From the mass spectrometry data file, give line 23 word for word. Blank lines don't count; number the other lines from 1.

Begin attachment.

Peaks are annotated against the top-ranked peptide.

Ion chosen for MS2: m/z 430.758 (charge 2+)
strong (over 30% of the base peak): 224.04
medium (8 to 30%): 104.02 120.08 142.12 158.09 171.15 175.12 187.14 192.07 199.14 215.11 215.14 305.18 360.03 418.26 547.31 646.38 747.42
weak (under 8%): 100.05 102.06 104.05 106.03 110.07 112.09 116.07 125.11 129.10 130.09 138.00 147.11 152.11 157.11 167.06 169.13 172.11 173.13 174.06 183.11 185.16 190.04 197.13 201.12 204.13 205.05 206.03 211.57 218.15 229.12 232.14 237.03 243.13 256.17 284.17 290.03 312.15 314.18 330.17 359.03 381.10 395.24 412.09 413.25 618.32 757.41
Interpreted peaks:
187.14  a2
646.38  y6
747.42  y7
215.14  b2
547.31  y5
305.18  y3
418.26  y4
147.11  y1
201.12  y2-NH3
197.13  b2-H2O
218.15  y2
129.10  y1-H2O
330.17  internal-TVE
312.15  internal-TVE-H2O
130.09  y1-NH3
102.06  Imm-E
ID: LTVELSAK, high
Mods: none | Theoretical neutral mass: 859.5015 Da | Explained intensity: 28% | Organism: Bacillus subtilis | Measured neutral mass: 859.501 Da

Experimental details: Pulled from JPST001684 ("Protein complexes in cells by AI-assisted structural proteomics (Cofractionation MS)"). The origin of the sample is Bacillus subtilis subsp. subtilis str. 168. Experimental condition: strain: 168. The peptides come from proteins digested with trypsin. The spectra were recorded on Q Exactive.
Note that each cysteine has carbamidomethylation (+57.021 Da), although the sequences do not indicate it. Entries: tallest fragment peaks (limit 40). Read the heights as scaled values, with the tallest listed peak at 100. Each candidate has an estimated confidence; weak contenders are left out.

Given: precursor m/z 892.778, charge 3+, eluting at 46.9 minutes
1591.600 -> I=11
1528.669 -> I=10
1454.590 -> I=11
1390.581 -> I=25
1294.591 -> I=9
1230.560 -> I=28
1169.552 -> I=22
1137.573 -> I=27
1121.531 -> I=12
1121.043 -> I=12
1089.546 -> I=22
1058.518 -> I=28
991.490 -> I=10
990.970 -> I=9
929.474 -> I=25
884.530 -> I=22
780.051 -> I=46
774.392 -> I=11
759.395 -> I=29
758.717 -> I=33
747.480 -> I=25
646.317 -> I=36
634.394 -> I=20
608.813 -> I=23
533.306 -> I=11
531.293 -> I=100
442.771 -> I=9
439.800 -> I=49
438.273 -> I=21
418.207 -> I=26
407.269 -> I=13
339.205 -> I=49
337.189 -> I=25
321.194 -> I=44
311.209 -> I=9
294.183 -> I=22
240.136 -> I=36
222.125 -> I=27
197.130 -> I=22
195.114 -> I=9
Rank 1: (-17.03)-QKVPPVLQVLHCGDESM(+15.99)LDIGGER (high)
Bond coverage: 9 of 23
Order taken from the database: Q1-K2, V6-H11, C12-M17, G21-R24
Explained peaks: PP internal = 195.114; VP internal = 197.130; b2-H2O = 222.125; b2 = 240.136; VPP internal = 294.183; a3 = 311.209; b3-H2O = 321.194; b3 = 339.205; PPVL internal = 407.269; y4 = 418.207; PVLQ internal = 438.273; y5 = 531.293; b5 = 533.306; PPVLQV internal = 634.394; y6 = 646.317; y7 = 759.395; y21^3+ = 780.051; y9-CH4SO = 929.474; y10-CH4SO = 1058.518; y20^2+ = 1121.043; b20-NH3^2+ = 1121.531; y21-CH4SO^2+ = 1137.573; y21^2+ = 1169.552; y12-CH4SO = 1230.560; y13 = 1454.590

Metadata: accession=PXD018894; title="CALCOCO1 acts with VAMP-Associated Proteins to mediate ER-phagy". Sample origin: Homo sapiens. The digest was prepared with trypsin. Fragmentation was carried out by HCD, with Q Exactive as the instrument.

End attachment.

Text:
ID: LTVELSAK, high